SCOTT & SCOTT LAW, LLC    23210 Hwy 98, D-3,  Fairhope, AL 36532​     (251) 990-4414

                 

MAILING ADDRESS - P. O. Box 1248, Fairhope, Alabama 36533

"No representation is made that the quality of the legal services to be performed is greater than the quality of legal services performed by other lawyers."  

DISCLAIMER - Alabama Attorney Advertising. This web site is designed for general information only. The information presented at this site should not be construed to be formal legal advice nor the formation of a lawyer/client relationship.

Drafting effective wills that will stand up in court

 

Almost everyone is familiar with the idea of a last will and testament, though many people may not realize how imperative having a will may be. A will may cover numerous important issues after your death, such as:

• Distribution of assets and property to intended beneficiaries.

• Naming a guardian to take care of your minor children.

• Naming a person to manage any assets or property left to minor children until they reach a certain age.

• Naming a person to serve as executor of the will, who you can trust to carry out your wishes as outlined in the will.

 

Because a will addresses many important matters, you want to make sure that yours is legally valid and thus the document must meet certain requirements. First, the will must be executed, signed, and witnessed in accordance with Alabama State Law. Your will must also be properly amended if you decide to change any of the terms at a later date. Furthermore, it should be clear that you made all of the decisions in your will with a sound mind and that you were not the victim of undue influence or other coercion.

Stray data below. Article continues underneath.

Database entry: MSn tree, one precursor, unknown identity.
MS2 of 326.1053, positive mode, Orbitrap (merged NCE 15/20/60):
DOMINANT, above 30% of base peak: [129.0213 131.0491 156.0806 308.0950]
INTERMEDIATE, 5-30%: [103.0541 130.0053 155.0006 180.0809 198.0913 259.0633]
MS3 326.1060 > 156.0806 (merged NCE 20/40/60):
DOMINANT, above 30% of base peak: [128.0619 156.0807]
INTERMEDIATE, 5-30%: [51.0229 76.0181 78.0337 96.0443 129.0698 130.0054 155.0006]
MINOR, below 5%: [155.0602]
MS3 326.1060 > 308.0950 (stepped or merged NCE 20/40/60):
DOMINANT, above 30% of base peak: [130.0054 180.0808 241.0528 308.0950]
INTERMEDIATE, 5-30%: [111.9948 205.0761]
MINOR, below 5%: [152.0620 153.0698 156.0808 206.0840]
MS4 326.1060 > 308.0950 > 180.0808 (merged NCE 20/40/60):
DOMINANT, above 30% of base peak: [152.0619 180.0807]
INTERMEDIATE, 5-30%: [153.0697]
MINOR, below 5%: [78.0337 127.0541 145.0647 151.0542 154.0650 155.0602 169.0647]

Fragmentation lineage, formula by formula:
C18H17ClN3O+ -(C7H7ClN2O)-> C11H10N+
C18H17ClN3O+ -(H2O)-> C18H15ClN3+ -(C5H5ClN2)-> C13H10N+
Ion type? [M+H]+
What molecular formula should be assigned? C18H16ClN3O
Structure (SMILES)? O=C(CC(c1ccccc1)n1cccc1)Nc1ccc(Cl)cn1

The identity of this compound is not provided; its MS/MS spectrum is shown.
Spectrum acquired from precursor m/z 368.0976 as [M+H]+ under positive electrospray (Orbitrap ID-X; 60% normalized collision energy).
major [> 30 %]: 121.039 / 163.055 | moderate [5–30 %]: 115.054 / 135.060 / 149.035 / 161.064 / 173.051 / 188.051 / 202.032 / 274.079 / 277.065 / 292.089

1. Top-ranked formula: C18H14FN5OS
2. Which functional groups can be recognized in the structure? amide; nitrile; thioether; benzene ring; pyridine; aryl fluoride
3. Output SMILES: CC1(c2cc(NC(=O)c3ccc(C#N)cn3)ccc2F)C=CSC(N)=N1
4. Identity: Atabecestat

LAST WILL &

TESTAMENT

A probate court will examine your will closely, especially if any objections are made, and you want to be sure your will is skillfully drafted in a manner that will stand up in court.

 

Helping with Power of Attorney decisions

 

Another important estate planning document is the Power of Attorney. This document authorizes a person of your choosing to act on your behalf in conducting financial matters, signing papers, making health care decisions, or overseeing your other affairs.

 

Though a power of attorney may be a non-lawyer or a lawyer, you must designate this individual separate from any existing representation agreements you have with an attorney for handling legal matters. This document is highly important should you become temporarily or permanently disabled or incapacitated.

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